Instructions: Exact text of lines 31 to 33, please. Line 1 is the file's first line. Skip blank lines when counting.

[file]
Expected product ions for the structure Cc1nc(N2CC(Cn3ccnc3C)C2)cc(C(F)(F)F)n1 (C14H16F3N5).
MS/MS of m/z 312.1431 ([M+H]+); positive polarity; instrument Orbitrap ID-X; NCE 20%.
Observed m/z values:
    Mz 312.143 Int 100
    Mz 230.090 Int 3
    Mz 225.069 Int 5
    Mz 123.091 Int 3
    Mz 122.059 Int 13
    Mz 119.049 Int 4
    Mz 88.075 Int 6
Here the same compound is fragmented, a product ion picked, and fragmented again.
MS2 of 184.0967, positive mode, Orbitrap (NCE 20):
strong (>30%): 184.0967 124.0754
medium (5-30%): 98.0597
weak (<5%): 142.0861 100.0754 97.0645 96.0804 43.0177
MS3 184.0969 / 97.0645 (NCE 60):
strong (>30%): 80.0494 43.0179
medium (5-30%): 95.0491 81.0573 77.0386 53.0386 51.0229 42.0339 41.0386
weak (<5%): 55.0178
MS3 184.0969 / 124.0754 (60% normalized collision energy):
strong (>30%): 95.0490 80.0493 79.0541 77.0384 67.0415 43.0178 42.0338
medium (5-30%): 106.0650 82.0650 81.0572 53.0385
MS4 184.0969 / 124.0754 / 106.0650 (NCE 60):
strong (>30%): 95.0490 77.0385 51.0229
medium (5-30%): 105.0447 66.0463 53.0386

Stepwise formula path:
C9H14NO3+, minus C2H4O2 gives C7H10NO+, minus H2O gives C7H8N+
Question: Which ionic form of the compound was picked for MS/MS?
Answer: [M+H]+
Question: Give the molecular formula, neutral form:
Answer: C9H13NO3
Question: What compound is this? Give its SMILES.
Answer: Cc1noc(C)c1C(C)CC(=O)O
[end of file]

Answer: C9H13NO3
Question: What compound is this? Give its SMILES.
Answer: Cc1noc(C)c1C(C)CC(=O)O